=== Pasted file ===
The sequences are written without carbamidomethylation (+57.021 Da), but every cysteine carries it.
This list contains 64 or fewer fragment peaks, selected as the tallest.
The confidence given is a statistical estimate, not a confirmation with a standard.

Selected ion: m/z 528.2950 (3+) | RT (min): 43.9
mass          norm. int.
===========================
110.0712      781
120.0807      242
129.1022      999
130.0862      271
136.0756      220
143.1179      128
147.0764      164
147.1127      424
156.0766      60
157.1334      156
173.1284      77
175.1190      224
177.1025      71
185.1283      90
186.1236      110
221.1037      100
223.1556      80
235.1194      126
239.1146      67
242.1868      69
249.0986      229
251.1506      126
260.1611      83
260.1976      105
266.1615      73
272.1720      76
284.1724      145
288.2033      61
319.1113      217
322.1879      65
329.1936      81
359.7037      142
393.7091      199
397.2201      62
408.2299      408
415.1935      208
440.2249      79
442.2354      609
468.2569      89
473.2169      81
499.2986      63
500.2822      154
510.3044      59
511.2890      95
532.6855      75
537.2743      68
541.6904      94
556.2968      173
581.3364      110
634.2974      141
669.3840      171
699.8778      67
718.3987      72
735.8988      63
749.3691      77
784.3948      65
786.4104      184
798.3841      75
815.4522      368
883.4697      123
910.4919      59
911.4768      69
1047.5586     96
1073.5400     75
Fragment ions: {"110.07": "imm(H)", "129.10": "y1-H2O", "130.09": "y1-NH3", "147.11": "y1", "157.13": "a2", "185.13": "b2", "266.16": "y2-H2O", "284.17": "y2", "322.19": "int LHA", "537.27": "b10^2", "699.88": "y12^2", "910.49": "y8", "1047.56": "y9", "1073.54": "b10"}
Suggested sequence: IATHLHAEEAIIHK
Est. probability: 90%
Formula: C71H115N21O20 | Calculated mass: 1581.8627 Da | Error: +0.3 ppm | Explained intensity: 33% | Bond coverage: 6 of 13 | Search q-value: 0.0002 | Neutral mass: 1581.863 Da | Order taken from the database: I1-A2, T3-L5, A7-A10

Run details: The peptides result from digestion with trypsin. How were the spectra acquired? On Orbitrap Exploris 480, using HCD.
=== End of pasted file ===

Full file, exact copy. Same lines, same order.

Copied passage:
The sequences are written without carbamidomethylation (+57.021 Da), but every cysteine carries it.
This list contains 64 or fewer fragment peaks, selected as the tallest.
The confidence given is a statistical estimate, not a confirmation with a standard.

Selected ion: m/z 528.2950 (3+) | RT (min): 43.9
mass          norm. int.
===========================
110.0712      781
120.0807      242
129.1022      999
130.0862      271
136.0756      220
143.1179      128
147.0764      164
147.1127      424
156.0766      60
157.1334      156
173.1284      77
175.1190      224
177.1025      71
185.1283      90
186.1236      110
221.1037      100
223.1556      80
235.1194      126
239.1146      67
242.1868      69
249.0986      229
251.1506      126
260.1611      83
260.1976      105
266.1615      73
272.1720      76
284.1724      145
288.2033      61
319.1113      217
322.1879      65
329.1936      81
359.7037      142
393.7091      199
397.2201      62
408.2299      408
415.1935      208
440.2249      79
442.2354      609
468.2569      89
473.2169      81
499.2986      63
500.2822      154
510.3044      59
511.2890      95
532.6855      75
537.2743      68
541.6904      94
556.2968      173
581.3364      110
634.2974      141
669.3840      171
699.8778      67
718.3987      72
735.8988      63
749.3691      77
784.3948      65
786.4104      184
798.3841      75
815.4522      368
883.4697      123
910.4919      59
911.4768      69
1047.5586     96
1073.5400     75
Fragment ions: {"110.07": "imm(H)", "129.10": "y1-H2O", "130.09": "y1-NH3", "147.11": "y1", "157.13": "a2", "185.13": "b2", "266.16": "y2-H2O", "284.17": "y2", "322.19": "int LHA", "537.27": "b10^2", "699.88": "y12^2", "910.49": "y8", "1047.56": "y9", "1073.54": "b10"}
Suggested sequence: IATHLHAEEAIIHK
Est. probability: 90%
Formula: C71H115N21O20 | Calculated mass: 1581.8627 Da | Error: +0.3 ppm | Explained intensity: 33% | Bond coverage: 6 of 13 | Search q-value: 0.0002 | Neutral mass: 1581.863 Da | Order taken from the database: I1-A2, T3-L5, A7-A10

Run details: The peptides result from digestion with trypsin. How were the spectra acquired? On Orbitrap Exploris 480, using HCD.